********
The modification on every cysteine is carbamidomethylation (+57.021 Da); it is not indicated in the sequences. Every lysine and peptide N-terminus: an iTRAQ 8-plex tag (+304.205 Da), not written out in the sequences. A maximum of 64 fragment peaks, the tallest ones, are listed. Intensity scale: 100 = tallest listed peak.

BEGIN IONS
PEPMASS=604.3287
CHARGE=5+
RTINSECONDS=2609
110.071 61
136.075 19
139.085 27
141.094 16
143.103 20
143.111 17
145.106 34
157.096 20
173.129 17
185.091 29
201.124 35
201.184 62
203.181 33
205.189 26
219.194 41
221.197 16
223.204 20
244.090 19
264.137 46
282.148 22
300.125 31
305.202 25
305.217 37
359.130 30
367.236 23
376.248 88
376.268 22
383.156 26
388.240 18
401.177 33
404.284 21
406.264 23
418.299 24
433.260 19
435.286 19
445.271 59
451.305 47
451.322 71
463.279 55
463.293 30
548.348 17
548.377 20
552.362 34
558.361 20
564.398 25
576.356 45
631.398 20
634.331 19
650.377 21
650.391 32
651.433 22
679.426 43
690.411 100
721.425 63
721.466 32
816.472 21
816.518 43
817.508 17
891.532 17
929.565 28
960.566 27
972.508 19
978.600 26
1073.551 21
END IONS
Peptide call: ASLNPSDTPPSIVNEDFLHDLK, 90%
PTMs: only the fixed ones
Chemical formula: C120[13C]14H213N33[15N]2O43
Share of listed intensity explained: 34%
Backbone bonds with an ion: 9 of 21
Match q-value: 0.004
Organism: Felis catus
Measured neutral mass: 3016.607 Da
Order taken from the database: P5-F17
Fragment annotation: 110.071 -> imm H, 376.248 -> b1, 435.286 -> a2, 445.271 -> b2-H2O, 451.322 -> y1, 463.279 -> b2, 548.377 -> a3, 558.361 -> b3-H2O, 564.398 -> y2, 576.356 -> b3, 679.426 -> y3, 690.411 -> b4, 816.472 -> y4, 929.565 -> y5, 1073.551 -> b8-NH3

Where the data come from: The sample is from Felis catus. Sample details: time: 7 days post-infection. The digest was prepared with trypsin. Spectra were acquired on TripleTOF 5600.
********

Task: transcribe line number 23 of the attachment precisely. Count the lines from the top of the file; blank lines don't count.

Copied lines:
244.090 19